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Book of the Month


“I believe it's important that my work be shared through books, so that my pictures are seen in a completely different manner to when they are in an exhibition. In a way, a book is much more intimate. Within that format, I have opted for a pure simplicity, because I want to give the photos enough space. There are few texts and no subtitles. Readers are free to give the pictures whatever interpretation they feel like.”

Bieke Depoorter's new book comes in an unadorned protective box, with just the name and title printed in large letters on the front. There is a brief text on the back side. Full of expectation, you want to draw the book out of the cardboard, but the block is fixed. Even though the slipcase suggests an upright format, the book itself is mostly full of landscape format images. So you have to turn the whole thing 90°, and then you can immediately be drawn into the series.  

Many photographers develop a plan before beginning a project, to minimize any eventualities. Depoorter chooses a diametrical approach. Chance is her most important component. In 2008 she set out on the Trans Siberian Railway. Time and again, she would get out at a station, stop passers by – who spoke a different language to her – and hold up a paper in front of them. On it there was a request for a place to sleep. The experiment resulted in rough, empathetic pictures that reveal the most inner seeds of family life. The images brought the photographer immediate fame and a number of awards, exhibitions and an associate membership of Magnum.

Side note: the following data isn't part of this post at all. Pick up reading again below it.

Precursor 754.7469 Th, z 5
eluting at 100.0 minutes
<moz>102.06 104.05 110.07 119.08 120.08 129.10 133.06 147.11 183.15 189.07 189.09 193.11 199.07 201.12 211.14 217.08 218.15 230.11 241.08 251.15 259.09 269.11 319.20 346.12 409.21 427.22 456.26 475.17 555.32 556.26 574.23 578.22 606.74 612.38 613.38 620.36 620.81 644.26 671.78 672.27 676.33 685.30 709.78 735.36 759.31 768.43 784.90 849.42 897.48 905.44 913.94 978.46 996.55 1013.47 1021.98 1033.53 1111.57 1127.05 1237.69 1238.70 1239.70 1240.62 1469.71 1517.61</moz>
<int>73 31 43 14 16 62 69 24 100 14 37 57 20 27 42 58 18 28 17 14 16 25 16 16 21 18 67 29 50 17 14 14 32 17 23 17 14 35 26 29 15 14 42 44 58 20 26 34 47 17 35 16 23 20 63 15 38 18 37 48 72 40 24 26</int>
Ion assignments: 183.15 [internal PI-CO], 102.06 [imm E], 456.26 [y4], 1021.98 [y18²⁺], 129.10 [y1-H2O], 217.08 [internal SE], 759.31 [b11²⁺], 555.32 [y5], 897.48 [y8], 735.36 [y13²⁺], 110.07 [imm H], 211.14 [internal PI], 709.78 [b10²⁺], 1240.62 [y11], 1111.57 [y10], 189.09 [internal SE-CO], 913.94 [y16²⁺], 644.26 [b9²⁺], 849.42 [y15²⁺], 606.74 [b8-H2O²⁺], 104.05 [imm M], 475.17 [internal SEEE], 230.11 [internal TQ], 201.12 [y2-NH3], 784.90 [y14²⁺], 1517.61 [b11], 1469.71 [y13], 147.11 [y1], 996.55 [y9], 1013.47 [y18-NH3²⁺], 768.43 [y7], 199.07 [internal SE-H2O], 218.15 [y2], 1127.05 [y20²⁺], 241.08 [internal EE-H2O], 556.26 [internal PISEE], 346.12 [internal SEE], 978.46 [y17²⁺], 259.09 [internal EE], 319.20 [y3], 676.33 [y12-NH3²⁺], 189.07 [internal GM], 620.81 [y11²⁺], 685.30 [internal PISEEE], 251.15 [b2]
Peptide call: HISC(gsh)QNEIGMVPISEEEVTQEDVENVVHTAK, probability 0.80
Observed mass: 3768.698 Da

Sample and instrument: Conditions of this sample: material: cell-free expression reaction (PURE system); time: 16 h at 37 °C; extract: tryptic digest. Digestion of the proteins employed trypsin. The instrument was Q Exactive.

For the new series I am about to call it a day, she takes a similar line. She hitch-hikes all alone throughout the USA. Despite the fact that she speaks the language, it is still a real adventure to speak to people and then go home with them. On the other hand, the ease with which her hosts are willing to make her part of their daily lives, starting from the knowledge that she will soon be moving on, is unfathomable. The Belgian artist interweaves images of the landscapes she passes through in the daytime, with pictures of the places where she spends the nights. On the road again.
When she gets somewhere, she does not necessarily take pictures – in fact, the camera frequently remains unused; but there are moments of agreement, where she portrays people at the end of the day, when they can relax and let their masks fall. At those times great things emerge: a couple embracing, lonely people with sad eyes, youths who find that having an unknown guest is a welcome change, and who open up their rooms and then their hearts to her. One time, there is a letter that someone gives her, describing a cloying uneasiness of being. The photographer shows us the drama of the American family, as well as the societal setting in which it thrives. The viewer is overwhelmed by the sparks of intimacy that these pictures convey. Peter Lindhorst

Bieke Depoorter: I am about to call it a day.
Edition Patrick Frey. Zurich 2014
43 pages with 42 colour photos, 28 x 42 cm
57,00 Euro, www.editionpatrickfrey.com

The Freelens Gallery in Hamburg presents photographs by Bieke Depoorter’s series – open from 5 February to 20 March.

All Photos: © Bieke Depoorter/Magnum Photos
© Bieke Depoorter/Magnum Photos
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